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Mbps vs. MBps: Understanding the difference

Samantha Cossick

Jan 2, 2021 — 3 min read

Understand the difference between megabits per second and megabytes per second and how they affect file downloads and speeds.

mbps vs mbps

When it comes to understanding the internet, there’s a lot of terms and acronyms to know. Perhaps one of the most difficult is Mbps vs. MBps. What’s the difference? It may seem small, but that capital “B” in the second one makes a difference.

What’s the difference between Mbps vs. MBps?

The main difference between the two terms comes down to bits vs. bytes. The first acronym, Mbps, with a lowercase “b,” refers to megabits per second, while the second, MBps, with a capital “B,” stands for megabytes per second.

“Megabits per second” (Mbps) measures download and upload speed. For example, your favorite movie in HD maybe 12 GB in size and to download it using a 10 Mbps internet plan would take nearly three hours. However, with a 500 Mbps internet plan, you’d have your movie in about three minutes. 

The phrase “megabytes per second” (MBps) is used to indicate the rate at which a file is downloaded or uploaded. For example, AT&T TV recommends speeds of 25 Mbps for streaming live TV, which does not involve downloading and saving a file. But when downloading a video game, the rate at which you download the file might be 100 MBps.

While both are terms related to measurements, they’re used differently. Megabits per second is commonly used when talking about internet upload and download speeds, or the rate at which information is uploaded or downloaded based on your connection speed. You may also see this referred to as bandwidth.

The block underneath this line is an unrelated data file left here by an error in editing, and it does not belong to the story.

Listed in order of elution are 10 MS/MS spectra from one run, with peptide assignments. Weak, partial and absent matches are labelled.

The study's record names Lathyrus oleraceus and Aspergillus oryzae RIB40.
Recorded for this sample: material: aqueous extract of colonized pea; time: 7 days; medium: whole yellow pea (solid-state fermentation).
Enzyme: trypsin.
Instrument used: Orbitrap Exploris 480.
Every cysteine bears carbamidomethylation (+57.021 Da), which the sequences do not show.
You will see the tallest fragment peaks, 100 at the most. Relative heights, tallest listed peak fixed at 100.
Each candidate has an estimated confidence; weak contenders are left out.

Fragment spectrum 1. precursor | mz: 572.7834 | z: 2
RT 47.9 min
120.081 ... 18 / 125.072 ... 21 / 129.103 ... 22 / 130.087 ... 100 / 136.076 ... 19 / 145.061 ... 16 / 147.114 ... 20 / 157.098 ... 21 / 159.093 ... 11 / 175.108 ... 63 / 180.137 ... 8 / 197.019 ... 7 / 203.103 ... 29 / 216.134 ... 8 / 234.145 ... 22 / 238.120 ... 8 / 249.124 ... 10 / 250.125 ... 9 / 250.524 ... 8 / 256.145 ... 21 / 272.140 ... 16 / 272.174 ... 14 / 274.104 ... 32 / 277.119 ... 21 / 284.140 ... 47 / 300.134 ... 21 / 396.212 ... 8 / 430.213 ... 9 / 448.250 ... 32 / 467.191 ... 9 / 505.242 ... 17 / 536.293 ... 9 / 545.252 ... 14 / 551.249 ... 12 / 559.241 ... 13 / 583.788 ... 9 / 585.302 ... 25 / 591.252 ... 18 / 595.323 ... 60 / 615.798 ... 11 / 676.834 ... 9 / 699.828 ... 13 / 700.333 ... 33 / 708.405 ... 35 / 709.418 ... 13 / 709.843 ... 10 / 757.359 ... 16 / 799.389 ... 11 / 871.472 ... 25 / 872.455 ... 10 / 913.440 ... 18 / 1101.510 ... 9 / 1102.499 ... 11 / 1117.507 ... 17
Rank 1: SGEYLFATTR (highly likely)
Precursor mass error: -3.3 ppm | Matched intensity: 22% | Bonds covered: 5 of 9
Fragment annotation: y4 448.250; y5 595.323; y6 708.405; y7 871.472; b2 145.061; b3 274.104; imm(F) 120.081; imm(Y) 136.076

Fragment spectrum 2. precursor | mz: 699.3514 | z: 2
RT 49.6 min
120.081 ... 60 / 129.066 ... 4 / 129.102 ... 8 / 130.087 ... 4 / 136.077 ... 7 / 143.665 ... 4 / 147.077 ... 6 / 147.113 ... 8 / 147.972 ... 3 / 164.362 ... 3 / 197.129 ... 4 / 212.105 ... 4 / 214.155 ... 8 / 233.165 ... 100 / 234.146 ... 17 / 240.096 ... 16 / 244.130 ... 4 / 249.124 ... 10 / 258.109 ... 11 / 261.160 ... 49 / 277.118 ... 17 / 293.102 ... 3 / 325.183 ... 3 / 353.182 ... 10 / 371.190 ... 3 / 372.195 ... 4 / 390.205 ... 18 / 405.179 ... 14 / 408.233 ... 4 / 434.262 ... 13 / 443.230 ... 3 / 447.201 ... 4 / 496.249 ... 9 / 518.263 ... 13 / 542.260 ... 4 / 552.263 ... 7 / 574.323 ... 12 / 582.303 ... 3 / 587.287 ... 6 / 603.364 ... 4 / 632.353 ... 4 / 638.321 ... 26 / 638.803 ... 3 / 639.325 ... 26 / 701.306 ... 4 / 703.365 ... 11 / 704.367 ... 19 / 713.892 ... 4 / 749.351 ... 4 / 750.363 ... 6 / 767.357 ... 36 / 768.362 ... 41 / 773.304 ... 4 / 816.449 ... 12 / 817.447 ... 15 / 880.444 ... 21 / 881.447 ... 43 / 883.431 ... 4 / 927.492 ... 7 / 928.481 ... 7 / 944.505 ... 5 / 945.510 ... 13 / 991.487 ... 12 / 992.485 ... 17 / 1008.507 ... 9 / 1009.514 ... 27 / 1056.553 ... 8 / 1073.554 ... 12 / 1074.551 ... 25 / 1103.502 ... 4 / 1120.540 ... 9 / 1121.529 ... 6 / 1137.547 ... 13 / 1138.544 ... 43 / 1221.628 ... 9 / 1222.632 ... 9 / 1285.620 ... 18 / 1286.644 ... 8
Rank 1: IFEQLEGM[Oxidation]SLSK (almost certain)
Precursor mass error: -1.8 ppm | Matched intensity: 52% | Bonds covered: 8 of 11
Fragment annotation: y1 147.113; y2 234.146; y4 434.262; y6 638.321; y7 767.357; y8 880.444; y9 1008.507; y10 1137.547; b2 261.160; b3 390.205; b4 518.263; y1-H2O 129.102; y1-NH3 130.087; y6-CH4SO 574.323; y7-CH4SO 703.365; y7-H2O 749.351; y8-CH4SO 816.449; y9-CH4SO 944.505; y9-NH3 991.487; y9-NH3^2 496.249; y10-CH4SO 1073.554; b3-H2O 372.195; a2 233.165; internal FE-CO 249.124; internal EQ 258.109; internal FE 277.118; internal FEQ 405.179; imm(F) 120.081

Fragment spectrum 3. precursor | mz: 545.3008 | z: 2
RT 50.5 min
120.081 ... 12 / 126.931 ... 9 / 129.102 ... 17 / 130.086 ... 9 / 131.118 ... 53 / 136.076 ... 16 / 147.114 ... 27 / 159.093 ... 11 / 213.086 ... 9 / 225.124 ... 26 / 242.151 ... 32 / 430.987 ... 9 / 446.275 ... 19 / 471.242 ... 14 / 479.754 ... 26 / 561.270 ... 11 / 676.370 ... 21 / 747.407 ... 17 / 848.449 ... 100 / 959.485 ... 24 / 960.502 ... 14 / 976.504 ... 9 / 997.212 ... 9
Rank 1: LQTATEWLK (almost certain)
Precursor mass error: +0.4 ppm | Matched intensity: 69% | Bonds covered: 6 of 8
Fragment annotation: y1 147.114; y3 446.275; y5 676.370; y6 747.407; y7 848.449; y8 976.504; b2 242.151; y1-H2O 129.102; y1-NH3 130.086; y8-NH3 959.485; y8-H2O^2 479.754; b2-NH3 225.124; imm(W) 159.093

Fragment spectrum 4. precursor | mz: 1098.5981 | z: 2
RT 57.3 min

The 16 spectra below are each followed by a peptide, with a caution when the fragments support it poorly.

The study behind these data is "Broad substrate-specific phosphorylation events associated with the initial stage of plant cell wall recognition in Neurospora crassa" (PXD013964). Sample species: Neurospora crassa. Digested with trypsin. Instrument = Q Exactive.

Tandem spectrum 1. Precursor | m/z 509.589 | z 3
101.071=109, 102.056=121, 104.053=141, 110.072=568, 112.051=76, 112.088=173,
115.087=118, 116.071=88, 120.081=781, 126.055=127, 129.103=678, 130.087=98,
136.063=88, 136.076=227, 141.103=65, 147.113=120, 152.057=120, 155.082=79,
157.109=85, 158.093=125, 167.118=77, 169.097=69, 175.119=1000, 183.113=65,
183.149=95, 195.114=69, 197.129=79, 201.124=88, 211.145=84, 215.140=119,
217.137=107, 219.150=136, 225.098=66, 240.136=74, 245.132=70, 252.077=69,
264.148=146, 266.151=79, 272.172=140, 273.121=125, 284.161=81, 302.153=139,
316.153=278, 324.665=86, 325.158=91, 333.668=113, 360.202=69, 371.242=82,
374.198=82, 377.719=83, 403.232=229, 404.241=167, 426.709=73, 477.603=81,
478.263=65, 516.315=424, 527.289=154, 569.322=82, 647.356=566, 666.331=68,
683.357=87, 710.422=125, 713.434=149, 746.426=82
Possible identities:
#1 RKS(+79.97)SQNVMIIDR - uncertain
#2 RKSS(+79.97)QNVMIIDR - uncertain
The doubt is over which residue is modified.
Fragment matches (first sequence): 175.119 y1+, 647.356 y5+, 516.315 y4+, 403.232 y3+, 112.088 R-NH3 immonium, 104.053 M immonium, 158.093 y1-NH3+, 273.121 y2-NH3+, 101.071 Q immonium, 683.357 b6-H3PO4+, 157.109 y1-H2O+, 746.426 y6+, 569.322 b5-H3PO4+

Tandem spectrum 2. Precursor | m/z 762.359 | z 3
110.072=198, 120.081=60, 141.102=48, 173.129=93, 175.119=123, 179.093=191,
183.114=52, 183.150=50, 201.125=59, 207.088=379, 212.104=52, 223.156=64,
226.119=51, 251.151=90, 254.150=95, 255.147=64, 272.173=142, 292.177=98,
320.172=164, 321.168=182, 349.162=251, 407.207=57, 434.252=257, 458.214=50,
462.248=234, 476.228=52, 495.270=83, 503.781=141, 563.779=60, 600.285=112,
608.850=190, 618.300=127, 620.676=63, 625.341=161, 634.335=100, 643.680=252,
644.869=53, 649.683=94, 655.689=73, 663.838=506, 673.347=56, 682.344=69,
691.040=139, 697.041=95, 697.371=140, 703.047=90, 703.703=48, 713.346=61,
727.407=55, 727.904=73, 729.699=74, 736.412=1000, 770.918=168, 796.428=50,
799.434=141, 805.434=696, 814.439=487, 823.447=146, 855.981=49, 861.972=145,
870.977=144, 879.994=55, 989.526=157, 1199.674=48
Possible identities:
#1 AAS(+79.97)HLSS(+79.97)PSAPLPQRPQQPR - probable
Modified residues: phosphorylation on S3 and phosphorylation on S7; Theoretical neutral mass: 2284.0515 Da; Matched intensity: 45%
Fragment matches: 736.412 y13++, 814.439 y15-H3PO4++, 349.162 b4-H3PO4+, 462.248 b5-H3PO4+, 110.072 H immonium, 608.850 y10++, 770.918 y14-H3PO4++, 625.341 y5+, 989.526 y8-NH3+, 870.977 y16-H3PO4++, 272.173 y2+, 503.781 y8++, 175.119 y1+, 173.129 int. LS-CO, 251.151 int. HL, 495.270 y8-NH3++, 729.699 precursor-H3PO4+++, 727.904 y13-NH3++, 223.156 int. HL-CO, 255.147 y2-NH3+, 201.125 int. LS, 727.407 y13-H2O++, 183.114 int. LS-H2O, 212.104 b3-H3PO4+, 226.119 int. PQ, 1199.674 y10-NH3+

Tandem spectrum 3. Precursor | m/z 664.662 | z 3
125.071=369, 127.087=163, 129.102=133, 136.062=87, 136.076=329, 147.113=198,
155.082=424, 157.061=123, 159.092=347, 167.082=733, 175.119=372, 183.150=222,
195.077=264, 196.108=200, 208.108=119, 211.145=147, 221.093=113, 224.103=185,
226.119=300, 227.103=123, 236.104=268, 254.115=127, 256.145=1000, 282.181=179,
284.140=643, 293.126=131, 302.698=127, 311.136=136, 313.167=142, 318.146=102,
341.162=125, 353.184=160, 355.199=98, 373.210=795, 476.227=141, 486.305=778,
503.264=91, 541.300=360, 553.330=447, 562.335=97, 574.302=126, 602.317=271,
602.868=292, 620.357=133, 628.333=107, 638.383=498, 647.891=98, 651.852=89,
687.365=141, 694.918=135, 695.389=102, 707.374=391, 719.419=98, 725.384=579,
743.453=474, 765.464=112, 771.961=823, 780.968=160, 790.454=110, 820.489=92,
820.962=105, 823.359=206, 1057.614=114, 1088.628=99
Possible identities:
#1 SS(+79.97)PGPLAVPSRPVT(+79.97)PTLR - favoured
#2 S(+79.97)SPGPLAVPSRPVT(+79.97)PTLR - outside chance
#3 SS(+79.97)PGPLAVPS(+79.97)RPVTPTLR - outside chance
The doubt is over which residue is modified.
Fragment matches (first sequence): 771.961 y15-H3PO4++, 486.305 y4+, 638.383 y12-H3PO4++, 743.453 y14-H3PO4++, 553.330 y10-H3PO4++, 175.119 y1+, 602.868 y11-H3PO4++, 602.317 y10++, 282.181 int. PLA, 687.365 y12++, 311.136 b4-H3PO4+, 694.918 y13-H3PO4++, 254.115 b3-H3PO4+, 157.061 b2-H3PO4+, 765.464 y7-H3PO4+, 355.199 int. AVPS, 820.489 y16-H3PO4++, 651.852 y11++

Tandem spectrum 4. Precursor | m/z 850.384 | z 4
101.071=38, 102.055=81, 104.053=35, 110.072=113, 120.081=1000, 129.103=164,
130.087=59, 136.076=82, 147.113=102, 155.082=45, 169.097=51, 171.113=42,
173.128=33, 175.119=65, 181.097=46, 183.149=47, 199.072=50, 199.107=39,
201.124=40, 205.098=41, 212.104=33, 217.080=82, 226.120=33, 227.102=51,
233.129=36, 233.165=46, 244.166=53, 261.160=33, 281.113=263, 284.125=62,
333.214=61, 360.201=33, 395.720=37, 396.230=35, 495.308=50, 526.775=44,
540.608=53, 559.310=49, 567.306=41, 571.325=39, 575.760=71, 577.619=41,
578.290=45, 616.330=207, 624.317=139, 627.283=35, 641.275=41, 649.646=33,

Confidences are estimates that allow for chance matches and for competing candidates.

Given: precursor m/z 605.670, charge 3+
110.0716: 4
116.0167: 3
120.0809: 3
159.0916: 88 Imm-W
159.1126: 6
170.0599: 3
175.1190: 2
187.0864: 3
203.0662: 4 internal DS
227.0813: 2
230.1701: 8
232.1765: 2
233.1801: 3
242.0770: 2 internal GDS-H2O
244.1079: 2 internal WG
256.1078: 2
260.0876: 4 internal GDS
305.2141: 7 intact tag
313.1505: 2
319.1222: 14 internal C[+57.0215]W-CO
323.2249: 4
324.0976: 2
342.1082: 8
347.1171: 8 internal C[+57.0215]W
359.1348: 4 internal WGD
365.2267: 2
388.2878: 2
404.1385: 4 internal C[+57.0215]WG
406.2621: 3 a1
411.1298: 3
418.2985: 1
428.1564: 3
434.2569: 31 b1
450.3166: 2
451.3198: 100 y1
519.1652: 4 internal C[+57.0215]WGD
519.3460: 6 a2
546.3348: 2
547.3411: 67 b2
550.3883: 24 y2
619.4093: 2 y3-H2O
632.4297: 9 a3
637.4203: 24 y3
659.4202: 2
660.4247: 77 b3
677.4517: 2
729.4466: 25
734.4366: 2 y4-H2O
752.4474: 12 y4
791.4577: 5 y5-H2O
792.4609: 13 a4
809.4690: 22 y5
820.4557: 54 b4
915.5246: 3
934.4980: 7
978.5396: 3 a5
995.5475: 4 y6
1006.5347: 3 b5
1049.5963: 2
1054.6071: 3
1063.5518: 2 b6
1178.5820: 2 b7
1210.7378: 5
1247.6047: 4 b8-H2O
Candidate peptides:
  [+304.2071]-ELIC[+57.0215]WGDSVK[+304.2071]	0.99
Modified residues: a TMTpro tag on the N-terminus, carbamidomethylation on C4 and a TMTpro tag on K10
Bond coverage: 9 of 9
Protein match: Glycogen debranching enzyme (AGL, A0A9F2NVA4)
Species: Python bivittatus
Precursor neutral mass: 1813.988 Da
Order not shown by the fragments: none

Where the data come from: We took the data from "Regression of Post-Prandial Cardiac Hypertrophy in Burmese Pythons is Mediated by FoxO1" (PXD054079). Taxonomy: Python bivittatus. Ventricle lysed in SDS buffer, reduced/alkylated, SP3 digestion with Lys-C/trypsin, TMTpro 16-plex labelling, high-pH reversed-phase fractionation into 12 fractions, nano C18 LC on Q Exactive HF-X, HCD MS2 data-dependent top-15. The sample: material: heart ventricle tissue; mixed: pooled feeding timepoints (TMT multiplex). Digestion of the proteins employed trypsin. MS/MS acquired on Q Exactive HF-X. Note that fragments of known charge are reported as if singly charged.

A quick guide on data measurements

Don’t let these abbreviations trip you up! Here are some other common data measures that denote file size/data amounts, listed from smallest to largest:

  • 1 Byte = 8 bits
  • 1 Kilobyte (kB) = 1,024 Bytes
  • 1 Megabyte (MB) = 1,024 Kilobytes
  • 1 Gigabyte (GB or Gig) = 1,024 Megabytes
  • 1 Terabyte (TB) = 1,024 Gigabytes

From bits to megabytes

1 Byte = 8 bits

1 Mbps = 1,000,000 bits = 125,000 Bytes 

1 MB = 1,000,000 Bytes or 8,000,000 bits

A little bit for thought

Something to keep in mind to avoid confusion: “Megabyte” is interpreted differently depending on the field that uses it. For most of us, it means what we’ve defined here: a multiple of the byte for digital information. But, in the software development world, it is used to describe a computer’s memory as well as the size of a formatted floppy disk (remember those?). 

How do Mbps and MBps affect my online activities?

As mentioned above, both Mbps and MBps come into play when you’re downloading things from the internet — everything from loading a webpage to downloading music and movies to streaming TV.

The time it takes to download will vary based on the size of the file and how fast of an internet connection you have. Other factors can affect download times as well, such as whether you are downloading using an Ethernet cable or Wi-Fi, or whether you are connected to residential or business internet.

But what if you already have high Mbps, but are still experiencing slow internet? If you have an appropriate download speed, but are still having trouble with activities such as gaming or video-chatting, then latency, not bandwidth, might be the problem. Learn the difference between bandwidth and latency and find out how to troubleshoot for this issue.

How long does it take to download a website, music and videos?

Here’s approximately how long it would take to download the following media types at various connection speeds:

The bottom line: The larger the file size, the longer it takes to download 

As you can see, the larger the file size the longer it’s going to take to download at slower speeds. This is why it’s so important to take your online activities into consideration when choosing an internet speed. Take this 15-second quiz to see what speed you need!

Samantha Cossick

Written by:

Samantha Cossick

Contributor, Former Senior Content Strategist

Samantha is a key contributor to Allconnect covering broadband services. She graduated with a journalism degree from West Virginia University and spearheaded the growth of Allconnect’s Resource Center. Prior to … Read more

Shannon Ullman

Edited by:

Shannon Ullman

Editor, Broadband Content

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